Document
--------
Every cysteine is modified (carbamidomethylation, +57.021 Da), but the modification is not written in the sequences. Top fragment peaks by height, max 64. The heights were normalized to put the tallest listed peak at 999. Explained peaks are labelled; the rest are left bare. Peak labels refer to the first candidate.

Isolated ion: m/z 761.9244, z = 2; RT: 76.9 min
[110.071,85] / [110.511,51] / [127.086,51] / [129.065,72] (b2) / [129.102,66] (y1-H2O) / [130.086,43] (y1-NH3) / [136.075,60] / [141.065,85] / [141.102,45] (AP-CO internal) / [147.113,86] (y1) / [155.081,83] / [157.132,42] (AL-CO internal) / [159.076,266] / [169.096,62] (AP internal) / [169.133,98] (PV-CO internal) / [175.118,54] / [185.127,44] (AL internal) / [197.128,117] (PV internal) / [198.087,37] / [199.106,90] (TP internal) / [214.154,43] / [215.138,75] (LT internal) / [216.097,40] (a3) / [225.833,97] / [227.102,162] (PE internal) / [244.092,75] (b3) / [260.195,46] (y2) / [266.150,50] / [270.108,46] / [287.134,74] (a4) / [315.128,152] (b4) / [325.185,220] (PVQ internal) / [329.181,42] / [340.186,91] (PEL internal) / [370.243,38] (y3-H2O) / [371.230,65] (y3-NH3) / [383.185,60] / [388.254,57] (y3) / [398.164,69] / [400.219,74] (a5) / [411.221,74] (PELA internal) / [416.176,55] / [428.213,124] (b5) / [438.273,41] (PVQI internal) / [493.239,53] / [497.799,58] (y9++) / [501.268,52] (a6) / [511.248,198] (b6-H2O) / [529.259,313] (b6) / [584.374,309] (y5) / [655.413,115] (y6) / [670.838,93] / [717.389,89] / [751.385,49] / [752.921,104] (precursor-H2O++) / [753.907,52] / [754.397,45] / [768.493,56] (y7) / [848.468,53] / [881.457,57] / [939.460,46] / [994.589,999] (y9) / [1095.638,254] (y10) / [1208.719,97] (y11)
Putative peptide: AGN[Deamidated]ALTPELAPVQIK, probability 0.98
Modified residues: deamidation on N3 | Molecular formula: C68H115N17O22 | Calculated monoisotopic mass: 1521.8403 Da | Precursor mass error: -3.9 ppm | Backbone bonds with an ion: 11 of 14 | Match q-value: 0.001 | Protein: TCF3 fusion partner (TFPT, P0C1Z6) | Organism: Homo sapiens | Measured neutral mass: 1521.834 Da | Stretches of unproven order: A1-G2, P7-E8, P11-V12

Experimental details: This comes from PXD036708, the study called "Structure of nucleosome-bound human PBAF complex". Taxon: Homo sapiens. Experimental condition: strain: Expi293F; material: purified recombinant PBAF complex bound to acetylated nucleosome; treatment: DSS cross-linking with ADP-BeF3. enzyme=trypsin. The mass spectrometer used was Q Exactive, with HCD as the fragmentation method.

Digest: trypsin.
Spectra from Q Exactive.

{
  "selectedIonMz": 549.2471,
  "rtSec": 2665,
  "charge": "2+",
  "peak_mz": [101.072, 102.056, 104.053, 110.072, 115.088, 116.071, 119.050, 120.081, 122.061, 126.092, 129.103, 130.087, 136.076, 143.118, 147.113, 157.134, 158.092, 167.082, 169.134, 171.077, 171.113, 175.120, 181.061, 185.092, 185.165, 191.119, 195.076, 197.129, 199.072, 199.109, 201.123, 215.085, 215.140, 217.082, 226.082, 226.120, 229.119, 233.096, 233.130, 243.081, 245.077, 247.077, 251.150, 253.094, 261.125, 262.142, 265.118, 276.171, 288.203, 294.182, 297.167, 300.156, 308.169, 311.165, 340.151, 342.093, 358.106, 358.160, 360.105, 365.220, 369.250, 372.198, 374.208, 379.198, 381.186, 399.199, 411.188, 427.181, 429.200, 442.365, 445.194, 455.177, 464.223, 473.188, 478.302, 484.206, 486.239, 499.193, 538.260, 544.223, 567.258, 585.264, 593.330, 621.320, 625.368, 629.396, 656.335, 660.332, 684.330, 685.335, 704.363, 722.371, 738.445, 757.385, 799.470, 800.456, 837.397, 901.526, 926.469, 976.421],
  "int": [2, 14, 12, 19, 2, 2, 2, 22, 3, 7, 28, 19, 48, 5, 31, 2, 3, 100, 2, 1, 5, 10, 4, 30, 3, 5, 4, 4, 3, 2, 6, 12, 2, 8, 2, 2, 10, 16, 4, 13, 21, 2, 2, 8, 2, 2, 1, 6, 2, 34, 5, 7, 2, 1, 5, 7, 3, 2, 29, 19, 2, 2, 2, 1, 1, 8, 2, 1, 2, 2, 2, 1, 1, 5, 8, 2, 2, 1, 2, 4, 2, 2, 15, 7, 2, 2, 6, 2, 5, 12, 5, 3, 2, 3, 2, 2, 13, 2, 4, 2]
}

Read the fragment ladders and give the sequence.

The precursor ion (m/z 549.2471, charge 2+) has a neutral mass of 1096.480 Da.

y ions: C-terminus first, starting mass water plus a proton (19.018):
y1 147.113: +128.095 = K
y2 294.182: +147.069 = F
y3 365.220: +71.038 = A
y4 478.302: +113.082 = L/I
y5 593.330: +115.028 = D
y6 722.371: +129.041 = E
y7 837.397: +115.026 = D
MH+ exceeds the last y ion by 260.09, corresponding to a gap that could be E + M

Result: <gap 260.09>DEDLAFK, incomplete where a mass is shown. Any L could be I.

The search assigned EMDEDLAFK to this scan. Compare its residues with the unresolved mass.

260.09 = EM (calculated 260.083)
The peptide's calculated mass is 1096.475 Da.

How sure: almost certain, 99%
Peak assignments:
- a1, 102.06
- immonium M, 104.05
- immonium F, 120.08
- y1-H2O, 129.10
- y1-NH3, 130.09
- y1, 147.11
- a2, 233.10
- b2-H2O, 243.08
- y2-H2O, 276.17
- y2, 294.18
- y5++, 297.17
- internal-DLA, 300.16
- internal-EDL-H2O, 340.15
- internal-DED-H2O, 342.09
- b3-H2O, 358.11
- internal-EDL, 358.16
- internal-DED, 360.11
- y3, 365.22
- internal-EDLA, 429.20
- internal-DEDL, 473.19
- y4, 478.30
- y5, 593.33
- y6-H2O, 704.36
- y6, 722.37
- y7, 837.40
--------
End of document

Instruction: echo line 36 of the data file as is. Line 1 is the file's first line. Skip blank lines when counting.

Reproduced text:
- y1-H2O, 129.10